Perhaps a kindred spirit may some day be found whose ear will catch the melodies from my words." When German poet Wilhelm Muller expressed that wish, not long before he died in 1827 at the age of 34, he did not know just how brilliantly and timelessly it would be granted.
Franz Schubert found in Muller's verses just the inspiration he needed to write some of his greatest art songs. A good thing, too. Otherwise, chances are that Muller and his poetry would have slipped forever into obscurity.
The bald fact is that Muller wasn't much of a poet, at least compared to other German romantics of his day. But, once set to Schubert's ineffable music, his words took on a whole new life.
The composer created two song cycles out of those words, Die schone Mullerin (The Fair Maid of the Mill) and Winterreise (Winter Journey). Both of these song cycles - a song cycle is a group of songs for voice and piano, related by poet and/or overall theme - help to define Schubert's greatness, just as they can help define the interpretive talents of singers and accompanists.
Die schone Mullerin will be performed tomorrow by baritone Randall Scarlata and pianist Jeremy Denk in an ideal setting for the intimacy of art songs, the Bakst Theatre at Evergreen House, 4545 N. Charles St. On his own, Denk will also play Beethoven's Sonata No. 28, known as Les Adieux, or "Farewell," a piece that might be thought of as a mini-song cycle without words.
Fans of lieder (German for "songs") need no encouragement to catch such a program. If you're not yet sold on this rarefied art form, the 20 songs of Die schone Mullerin provide an ideal introduction.
Although Muller wrote the poems with a strong dose of irony or parody - he and his poet pals liked poking fun at sentimental tastes of the day - Schubert had no interest in following suit. The composer was drawn instead to the possibilities for expressing the real emotions behind the scenario outlined by the poetry.
By today's cynical standards, that boy-meets-and-loses-girl scenario may seem a little lame, but the incisive fusion of words and music elevates the material to the level of high, affecting art.
In the first song, we meet a poor, wandering miller. As the cycle progresses, we learn that he has been drawn to a brook. "I don't know why I felt it, nor who gave me the idea, but I had to follow downstream with my walking stick," he sings. He comes upon a mill, finds work there and discovers the beautiful mill owner's daughter.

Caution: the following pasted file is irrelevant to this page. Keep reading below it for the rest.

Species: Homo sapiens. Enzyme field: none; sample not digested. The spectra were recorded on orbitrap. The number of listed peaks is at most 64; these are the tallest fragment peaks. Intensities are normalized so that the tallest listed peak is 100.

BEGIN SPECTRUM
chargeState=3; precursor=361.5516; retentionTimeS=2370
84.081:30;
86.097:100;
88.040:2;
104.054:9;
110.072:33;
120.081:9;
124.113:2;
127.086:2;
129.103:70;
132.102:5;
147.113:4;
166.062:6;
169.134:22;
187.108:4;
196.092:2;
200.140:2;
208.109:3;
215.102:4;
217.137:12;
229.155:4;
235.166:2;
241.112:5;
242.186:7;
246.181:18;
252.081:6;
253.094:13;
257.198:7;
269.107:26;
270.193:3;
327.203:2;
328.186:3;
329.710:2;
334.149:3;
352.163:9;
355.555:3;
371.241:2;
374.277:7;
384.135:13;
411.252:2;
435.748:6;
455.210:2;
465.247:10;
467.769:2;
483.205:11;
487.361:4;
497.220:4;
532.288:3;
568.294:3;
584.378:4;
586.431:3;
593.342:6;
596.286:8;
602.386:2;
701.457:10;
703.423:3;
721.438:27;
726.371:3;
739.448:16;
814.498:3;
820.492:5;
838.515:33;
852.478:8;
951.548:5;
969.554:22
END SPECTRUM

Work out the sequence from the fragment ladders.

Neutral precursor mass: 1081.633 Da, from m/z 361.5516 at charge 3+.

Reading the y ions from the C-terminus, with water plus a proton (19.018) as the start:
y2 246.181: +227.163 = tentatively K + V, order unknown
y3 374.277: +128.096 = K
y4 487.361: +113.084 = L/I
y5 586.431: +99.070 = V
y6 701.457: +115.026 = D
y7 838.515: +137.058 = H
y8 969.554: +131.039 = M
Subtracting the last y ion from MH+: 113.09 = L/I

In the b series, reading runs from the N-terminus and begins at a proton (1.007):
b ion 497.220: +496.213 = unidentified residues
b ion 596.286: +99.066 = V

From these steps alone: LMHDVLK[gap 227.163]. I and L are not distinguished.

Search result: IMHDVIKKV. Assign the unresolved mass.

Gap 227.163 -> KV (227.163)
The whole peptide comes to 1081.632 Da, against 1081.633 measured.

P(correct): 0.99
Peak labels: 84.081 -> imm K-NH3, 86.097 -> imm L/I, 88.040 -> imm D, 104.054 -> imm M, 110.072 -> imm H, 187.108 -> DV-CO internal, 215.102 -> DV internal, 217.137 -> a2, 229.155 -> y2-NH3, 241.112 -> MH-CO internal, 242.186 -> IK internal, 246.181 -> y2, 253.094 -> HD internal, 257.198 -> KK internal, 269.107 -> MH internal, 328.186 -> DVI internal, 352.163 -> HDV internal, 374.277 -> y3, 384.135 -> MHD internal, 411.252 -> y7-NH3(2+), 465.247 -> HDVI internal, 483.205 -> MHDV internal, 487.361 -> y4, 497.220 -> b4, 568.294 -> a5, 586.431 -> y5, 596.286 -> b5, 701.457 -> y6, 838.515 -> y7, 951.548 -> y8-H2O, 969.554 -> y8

Our lovesick wanderer is convinced that this fair maid of the mill returns his affection, but the arrival of a macho hunter turns her head. The miller returns forlorn to the brook, which offers him solace in its deep waters, a final, eternal sleep on "a cool bed with a soft pillow in a little crystal room."
To convey the shifting mood of the poetry, from happy-go-lucky to love-struck to heartsick to suicidal, Schubert deftly, subtly changes the coloring of the music over the course of the cycle's roughly hour-long duration, leading from sunshine to moonlight.
The vocal lines often have the directness and informality of folk song (in several songs, there are note-for-note repeats of the same melody for each verse), but even at their simplest, they can rise to eloquent heights to reveal layers of feeling behind of the text.
The presence of the brook can be felt in various ways throughout the cycle in the piano's accompaniment, rippling and bouncing with wave-like motion early on, eventually slowing to a gentle, lulling motion in the calmness of night.
Harmony, too, plays a role in pulling us into this emotional world, nowhere more tellingly than in the fourth song, when the miller gives thanks to the brook for leading him to the lovely maid. In the piano part, a contented major key holds sway for the first two verses, but at the third, as the miller asks the brook "Did she send you?" the tonality shifts almost imperceptibly to minor. He's too enraptured to notice the warning.
Such inspired touches can be heard at almost every turn in the journey of heart and soul that is Die schone Mullerin.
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